Illustration: Maria Granatkina / Mediazona
Two entrepreneurs from Pskov in northwestern Russia set out to deliver humanitarian aid to the Kharkiv region in Ukraine. Immediately after crossing the border, the two men went missing. Their wives are desperately trying to employ the help of Russian authorities in searching for their husbands. Mediazona reports on how patriotic ambition may put one in the fast lane to the frightful unknown.
Minushkins and Matveevs from the Pskov region of Russia are friends as families. Vladimir Minushkin is a hereditary beekeeper and makes his living as a honey salesman. According to his wife, Artyom Matveev works in construction, resells cars and is also a beekeeper. Both wives recently bore children and went on maternity leave.
“We are all patriotic to the bone here, every last one of us,” says Marina Minushkina the moment our conversation about her husband begins.
“The first four days [since the beginning of the war] we always watched the news on Rossiya-24 [TV channel]. He kept going: ‘Oh God! What about the civilians, children, and seniors?’ He was worried about everyone there. And I thought: my God, you have your own half-year-old to take care of, why are you worried about other people and their children?” she continues.
Irina Matveeva states that her husband was friendly with Alexei Maruschenko, an entrepreneur from Saint Petersburg who is also the founder of PMC Mar. According to Belarus authorities, the fighters of this company once were detained in the capital, Minsk, although Maruschenko denied his subordinates’ involvement. Some time later he founded PMC Yastreb.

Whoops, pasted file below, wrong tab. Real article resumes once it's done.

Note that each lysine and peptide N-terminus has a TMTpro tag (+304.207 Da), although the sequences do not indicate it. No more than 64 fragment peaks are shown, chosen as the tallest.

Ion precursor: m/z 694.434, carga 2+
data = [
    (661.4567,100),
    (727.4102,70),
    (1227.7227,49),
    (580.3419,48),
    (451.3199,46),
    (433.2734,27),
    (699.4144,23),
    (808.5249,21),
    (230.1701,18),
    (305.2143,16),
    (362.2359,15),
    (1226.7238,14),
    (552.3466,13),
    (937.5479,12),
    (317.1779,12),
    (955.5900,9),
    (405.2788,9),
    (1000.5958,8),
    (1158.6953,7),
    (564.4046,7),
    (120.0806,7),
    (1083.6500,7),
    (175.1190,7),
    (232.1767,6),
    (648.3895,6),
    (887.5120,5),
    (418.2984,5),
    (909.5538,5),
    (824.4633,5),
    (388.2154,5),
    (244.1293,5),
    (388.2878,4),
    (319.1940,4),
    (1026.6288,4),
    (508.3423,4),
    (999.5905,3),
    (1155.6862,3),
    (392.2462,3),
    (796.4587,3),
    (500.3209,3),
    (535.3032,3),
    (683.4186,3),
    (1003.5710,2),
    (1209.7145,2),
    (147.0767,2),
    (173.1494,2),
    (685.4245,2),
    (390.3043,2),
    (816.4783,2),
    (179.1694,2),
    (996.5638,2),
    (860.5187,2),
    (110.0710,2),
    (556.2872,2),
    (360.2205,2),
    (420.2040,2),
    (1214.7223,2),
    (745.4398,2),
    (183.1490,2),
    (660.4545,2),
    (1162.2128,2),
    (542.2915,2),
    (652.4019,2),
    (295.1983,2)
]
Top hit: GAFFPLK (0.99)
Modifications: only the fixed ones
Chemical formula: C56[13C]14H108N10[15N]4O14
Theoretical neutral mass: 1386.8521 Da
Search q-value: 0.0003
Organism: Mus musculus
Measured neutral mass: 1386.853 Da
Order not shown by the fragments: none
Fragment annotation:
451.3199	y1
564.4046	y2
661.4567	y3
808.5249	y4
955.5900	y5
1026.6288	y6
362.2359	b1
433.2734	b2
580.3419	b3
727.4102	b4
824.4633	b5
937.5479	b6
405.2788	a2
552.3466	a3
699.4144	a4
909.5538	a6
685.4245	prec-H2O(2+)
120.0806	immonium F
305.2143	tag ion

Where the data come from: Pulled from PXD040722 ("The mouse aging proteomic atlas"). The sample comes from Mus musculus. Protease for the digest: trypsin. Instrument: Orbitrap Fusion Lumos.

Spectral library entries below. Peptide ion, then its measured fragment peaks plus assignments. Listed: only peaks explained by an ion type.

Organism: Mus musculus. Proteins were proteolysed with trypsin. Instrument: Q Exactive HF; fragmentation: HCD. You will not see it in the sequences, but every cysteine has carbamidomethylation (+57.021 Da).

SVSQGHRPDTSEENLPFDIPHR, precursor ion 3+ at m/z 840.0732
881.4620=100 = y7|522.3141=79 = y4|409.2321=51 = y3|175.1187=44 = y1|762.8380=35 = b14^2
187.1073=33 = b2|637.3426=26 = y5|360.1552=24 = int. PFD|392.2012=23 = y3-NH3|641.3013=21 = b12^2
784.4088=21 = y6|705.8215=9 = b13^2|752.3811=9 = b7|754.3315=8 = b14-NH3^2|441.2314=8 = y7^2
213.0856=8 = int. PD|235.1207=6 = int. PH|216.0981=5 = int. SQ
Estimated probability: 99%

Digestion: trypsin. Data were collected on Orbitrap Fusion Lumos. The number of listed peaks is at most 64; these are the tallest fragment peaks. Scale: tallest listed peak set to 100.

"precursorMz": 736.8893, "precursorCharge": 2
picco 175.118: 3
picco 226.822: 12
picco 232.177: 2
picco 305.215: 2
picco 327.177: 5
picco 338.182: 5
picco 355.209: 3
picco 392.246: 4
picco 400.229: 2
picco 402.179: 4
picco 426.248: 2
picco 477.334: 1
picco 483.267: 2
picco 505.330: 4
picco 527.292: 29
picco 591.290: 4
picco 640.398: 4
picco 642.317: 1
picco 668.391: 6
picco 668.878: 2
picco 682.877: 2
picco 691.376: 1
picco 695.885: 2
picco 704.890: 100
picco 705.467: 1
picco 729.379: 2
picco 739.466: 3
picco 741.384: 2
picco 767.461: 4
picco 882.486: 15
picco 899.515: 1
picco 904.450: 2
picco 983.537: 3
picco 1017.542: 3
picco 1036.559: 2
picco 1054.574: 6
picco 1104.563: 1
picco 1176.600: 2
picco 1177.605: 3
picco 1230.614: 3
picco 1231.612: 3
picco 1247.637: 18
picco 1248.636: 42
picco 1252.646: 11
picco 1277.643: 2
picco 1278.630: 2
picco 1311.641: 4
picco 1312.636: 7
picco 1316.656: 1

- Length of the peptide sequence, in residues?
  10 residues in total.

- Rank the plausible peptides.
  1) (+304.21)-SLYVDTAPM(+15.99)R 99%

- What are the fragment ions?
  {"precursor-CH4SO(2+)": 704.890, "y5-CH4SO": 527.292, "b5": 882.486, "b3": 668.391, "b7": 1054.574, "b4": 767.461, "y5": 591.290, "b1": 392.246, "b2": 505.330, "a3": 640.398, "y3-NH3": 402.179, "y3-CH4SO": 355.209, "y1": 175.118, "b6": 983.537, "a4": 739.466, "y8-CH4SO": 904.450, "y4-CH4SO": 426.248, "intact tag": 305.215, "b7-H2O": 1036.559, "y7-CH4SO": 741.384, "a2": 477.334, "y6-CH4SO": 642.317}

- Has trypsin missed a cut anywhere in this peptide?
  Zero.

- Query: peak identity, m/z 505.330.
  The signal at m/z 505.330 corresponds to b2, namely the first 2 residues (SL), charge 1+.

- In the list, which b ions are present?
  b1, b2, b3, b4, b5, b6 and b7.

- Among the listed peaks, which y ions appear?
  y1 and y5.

“One day, he told [our husbands] that they ought to do something good, like gather humanitarian aid for the Luhansk People’s Republic refugees. He gave them the green light, so to speak. So they went ahead with it, rented an office, and hired an employee,” Matveeva recounts.
They had probably hoped that the patronage of a ‘PMC founder’ would somehow reinforce their status: since their charity operated ‘under a PMC’, it meant that ‘it was legitimate without any funny business,’ Marina figures.
According to Minushkina’s assessment, the two businessmen spent around 300,000 rubles in total on advertising and office rent; additionally, they were buying the humanitarian aid, mostly for the affected children, and receiving donations from patrons that she was unfamiliar with. Having started the venture in June, by early July they had enough aid to transport to a region affected by the war.
The aid was, naturally, intended for thore currently living on the territories under Russian control. On VK, one of the major Russian social media platforms, Minushkin’s profile picture is of an aggressive bear with an Orthodox cross and the Russian national flag in the background. The aid office’s Telegram channel posts news stories of Russia’s successes on the battlefield and of supposed Ukrainian savagery.
Since the men did not have their own freight trucks, those were provided by Maruschenko. Early in the morning on July 5th, they departed Pskov. According to Marina Minushkina, her husband assured her that they were going to deliver the aid only to Belgorod, a Russian city near the Ukraine border.